(1961-1965) - Florence (Firenze) - Garden Villa Il Roseto

The garden is one of Porcinai' s most famous works. Designed for a historic villa, the boldness of the engineering solution rivals great works of the past. In the Quattrocento, the layout of a villa garden was ordered into a rectilinear geometry by theories of proportion and perspective. On steep slopes, a series of hanging gardens were created by the construction of massive retaining walls. From each terrace, views opened to the wider landscape in accordance with Alberti’s principles. Porcinai revives this tradition but adapts it to mid-20th century functionalism.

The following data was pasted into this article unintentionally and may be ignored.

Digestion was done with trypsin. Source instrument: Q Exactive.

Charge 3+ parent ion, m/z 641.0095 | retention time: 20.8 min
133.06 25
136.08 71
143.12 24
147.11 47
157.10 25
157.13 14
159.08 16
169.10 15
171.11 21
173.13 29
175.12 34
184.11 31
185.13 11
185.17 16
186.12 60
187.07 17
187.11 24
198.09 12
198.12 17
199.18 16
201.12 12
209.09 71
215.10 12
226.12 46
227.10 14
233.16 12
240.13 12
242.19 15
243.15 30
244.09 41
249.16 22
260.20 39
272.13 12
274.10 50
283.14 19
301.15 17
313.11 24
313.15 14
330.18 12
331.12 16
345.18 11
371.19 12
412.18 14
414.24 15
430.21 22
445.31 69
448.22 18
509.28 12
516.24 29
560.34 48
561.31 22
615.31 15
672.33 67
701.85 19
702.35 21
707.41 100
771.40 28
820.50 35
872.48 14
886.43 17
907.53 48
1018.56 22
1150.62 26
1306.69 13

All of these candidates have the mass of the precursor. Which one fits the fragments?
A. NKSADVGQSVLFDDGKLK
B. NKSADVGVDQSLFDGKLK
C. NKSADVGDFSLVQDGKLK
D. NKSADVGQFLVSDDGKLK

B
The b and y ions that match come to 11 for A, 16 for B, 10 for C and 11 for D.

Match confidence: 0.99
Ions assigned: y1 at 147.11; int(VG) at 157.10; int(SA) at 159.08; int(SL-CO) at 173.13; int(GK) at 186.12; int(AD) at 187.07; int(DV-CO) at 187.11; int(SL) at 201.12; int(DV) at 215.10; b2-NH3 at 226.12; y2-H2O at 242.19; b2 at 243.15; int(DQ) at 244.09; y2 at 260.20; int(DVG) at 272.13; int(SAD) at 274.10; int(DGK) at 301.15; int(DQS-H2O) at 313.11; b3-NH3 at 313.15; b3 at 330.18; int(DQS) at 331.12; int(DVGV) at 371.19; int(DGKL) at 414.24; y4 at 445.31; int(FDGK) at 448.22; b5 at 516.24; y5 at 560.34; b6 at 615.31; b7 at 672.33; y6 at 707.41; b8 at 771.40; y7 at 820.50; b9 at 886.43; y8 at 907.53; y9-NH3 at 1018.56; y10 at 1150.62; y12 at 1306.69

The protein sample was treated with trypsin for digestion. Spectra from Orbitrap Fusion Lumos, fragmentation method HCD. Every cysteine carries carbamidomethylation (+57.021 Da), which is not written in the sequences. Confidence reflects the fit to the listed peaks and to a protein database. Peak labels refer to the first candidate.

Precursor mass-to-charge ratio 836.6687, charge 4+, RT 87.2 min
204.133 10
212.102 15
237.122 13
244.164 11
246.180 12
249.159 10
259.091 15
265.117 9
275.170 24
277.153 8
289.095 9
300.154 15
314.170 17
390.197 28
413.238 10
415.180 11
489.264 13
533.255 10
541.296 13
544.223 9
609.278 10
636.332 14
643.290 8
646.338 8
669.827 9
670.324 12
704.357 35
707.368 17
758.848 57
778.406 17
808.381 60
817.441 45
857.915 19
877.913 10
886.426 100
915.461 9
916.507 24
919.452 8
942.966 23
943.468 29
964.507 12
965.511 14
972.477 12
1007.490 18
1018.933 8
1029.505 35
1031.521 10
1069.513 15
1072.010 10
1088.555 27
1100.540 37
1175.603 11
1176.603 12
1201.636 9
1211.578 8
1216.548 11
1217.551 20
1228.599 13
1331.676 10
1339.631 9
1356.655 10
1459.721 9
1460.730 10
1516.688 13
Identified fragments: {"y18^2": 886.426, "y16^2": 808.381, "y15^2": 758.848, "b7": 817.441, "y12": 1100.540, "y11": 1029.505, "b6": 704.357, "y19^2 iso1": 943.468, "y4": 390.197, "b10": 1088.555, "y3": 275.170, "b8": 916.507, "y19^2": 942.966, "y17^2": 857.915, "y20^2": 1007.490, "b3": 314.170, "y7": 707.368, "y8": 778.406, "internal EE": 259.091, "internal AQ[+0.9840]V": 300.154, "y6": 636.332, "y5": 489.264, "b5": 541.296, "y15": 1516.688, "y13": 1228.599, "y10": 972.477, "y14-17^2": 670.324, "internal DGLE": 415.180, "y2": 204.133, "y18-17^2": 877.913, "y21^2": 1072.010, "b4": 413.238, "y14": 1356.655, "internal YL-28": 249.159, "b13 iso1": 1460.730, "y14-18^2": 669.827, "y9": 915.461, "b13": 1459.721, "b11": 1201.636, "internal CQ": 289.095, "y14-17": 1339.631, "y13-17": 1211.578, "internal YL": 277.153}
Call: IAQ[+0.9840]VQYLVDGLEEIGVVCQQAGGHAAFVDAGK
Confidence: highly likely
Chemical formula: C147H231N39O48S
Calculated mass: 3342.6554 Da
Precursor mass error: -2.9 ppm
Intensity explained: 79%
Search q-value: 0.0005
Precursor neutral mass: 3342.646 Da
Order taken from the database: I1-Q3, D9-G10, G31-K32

Porcinai designed a hanging garden approximately four metres above the original piazza. The garden provides a 360° vista including the roofs and towers of Florence and Brunelleschi's dome. Beneath the garden is a covered court for about 20 cars, but here is no ordinary garage. The roof is a series of shallow domes formed in mass concrete. The pebble mosaic floor reflects this pattern of circles and the free-standing outer walls are curvilinear. It is a space suitable for lavish entertainments and can be used as an elegant ballroom. At the far end, a fountain plays at the bottom of a well of light filtered by strands of ivy. A suspended octagonal stair of stone and steel leads to the garden terrace and an entrance to the villa (relocated to this upper level). Here circles of grass and sweeping curves of box follow a formal geometry, but one which responds to the underlying structure. Two plane trees planted above supporting columns frame the views. To one side, the old holm oak (_Quercus ilex_) breaks through the structure in a grill designed to accommodate growth. (Ph.: © Paola Porcinai) Photographs of Paola Porcinai of Villa Il Roseto garden have been published in _*“The Gardener’s Garden"*_, the ultimate book on the world's outstanding gardens (more than 250 gardens by leading garden designers, horticulturist, landscape architects; illustrated with over 1.200 colour photograps) edited by *PHAIDON* (Nov. 2014; 480 pag.).